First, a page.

Northwestern Facing 3 New Lawsuits Stemming From Football Hazing Scandal as Ex-Player Claims Coaches Knew of Alleged Abuse

(WTTW News)(WTTW News)

A former Northwestern University football player says he was hazed repeatedly during his time with the university’s football program, and that in at least one instance, the team’s coaches watched and laughed as it happened.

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The allegation comes as part of a new lawsuit filed on behalf of linebacker Nathan Fox, who played football at the university from 2015 to 2018. His suit is among three new cases brought in connection with the extensive hazing scandal.

“It is abundantly clear to us that numerous staff members knew about the violent sexual hazing and emotional abuse that was occurring under Northwestern’s watch,” Margaret Battersby Black, an attorney with Levin & Perconti, which represents these plaintiffs, said in a statement.

Fox and two unnamed “John Doe” plaintiffs filed suits this week against Northwestern and former head football coach Pat Fitzgerald, who was fired last year amid an investigation into the hazing allegations.

A Northwestern spokesperson on Thursday declined to comment on the pending litigation. An attorney representing Fitzgerald — who is also named as a defendant in this lawsuit and is himself suing Northwestern for wrongful termination — did not immediately respond to a request for comment.

Read More: The Northwestern Hazing Scandal: A Timeline of Allegations, Investigations and Lawsuits

According to Battersby Black, university employees were told about the alleged hazing by Fox and other players years before Northwestern hired former state inspector general Maggie Hickey to investigate allegations of abuse.

“Instead of doing the right thing and reporting the abuse or taking steps to stop it,” Battersby Black said, “those who knew either ignored it or retaliated against those who came forward.”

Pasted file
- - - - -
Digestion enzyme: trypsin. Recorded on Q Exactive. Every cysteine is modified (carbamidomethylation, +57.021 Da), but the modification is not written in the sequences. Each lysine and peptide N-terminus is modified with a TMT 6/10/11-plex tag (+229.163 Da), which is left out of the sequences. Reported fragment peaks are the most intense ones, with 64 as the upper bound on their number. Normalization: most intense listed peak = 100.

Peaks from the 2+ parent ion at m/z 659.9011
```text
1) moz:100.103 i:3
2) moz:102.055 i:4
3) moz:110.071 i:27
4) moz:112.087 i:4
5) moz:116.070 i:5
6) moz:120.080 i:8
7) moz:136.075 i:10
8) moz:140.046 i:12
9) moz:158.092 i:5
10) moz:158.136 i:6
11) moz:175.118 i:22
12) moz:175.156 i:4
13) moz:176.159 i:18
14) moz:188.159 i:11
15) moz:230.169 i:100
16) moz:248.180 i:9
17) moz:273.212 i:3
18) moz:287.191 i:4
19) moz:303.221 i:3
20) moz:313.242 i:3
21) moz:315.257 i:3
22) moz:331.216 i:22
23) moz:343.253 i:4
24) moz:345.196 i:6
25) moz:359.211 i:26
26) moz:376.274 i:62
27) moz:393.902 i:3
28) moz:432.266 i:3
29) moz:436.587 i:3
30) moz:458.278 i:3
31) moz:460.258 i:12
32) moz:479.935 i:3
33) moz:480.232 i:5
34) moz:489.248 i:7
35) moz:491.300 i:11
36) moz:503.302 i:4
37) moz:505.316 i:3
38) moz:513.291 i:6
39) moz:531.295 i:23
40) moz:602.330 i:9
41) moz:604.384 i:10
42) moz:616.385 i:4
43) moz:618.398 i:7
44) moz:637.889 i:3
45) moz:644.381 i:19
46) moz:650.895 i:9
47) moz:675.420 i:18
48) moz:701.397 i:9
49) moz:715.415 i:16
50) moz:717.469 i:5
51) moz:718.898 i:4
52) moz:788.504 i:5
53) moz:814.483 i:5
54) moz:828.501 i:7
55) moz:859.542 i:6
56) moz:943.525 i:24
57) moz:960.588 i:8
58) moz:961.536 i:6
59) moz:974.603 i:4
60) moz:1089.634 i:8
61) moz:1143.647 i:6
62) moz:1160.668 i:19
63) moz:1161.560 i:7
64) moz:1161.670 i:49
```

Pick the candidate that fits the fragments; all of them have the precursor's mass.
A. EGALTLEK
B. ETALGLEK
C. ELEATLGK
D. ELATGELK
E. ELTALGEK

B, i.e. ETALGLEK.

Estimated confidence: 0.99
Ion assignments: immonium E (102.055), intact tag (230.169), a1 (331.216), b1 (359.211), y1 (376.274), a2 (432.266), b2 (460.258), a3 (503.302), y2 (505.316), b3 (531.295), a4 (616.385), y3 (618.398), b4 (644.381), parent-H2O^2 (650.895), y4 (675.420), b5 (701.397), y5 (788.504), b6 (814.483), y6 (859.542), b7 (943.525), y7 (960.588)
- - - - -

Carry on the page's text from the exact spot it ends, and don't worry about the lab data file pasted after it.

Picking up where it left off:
Fox’s lawsuit alleged he was the victim of multiple “runnings” — a hazing practice in which players would hold down and “dry hump” a teammate.

According to Fox, upperclassmen discussed “running” with incoming freshmen as early as their recruiting trips, but they kept the details of the process vague.

“Incoming freshm(e)n were misled about the safety of the conduct/program and the process of desensitizing them to accepting these activities began during the post-commitment official visit,” Fox’s attorneys wrote in the lawsuit. “During their visits, incoming (freshmen) were groomed to believe the conduct they were about to endure during their time as a member of the Northwestern Football Program, was normal.”

After Fox enrolled and arrived on campus, he claimed upperclassmen began making threatening comments about what was to occur during “Camp Kenosha” — the team’s preseason training camp held in Kenosha, Wisconsin.

During the 2015 camp, held in August, Fox alleged 30 or more teammates burst into his room, grabbed him by his arms and legs and stripped him down to his underwear before he was “ran” by six or seven players.

The following season during the 2016 camp, Fox was “ran” again after he taunted a teammate, the lawsuit states.

“While being ran in 2016, the teammate held Nathan in mid-air, holding him as tightly as he could, while Nathan was left struggling to breathe and with blurred vision,” Fox’s attorneys wrote in their complaint.

Fox claimed players were also forced to strip naked and complete exercises like pull-ups, push-ups, rope swings, one-on-one drills and pass rushing drills.

According to the lawsuit, Fox was “ran” during the middle of the team’s practice field during Northwestern’s 2015 football season. He claimed NU coaches “watched this happen and laughed as Nathan was being held down while trying to get away.”

Fitzgerald has denied knowing about any hazing that allegedly occurred under his watch while he led the program from 2006 until his termination last year.

But Fox claims he told at least six Northwestern employees about the hazing, including a university therapist who asked Fox to waive his confidentiality so the therapist could speak with coaches about his allegations.

According to the lawsuit, while speaking to the full team during a meeting a short time later, Fitzgerald allegedly looked directly at Fox and said: “Those who take the easy way out and stop when they are tired, do not deserve to play, but then bitch and moan to their therapists about not playing and having unfair treatment.”

Fitzgerald’s attorney Dan Webb previously said he’d spoken with several former players and coaches, none of whom said that they’d witnessed hazing. He also claimed last year that some of the lawsuits alleging Fitzgerald knew of any hazing were filed by people seeking to “take advantage of a situation.”

Fox eventually transferred to the University of Houston after four years at Northwestern.

“The football program’s sickening and systematic culture of violent sexual and emotional abuse went on for years and pushed numerous players to self-harm, contemplate suicide, and endure serious mental trauma and illness,” Battersby Black said. “It is time for Northwestern and Patrick Fitzgerald to acknowledge and answer for their wrongdoings so the healing can begin and this shameful era in the University’s history can end.”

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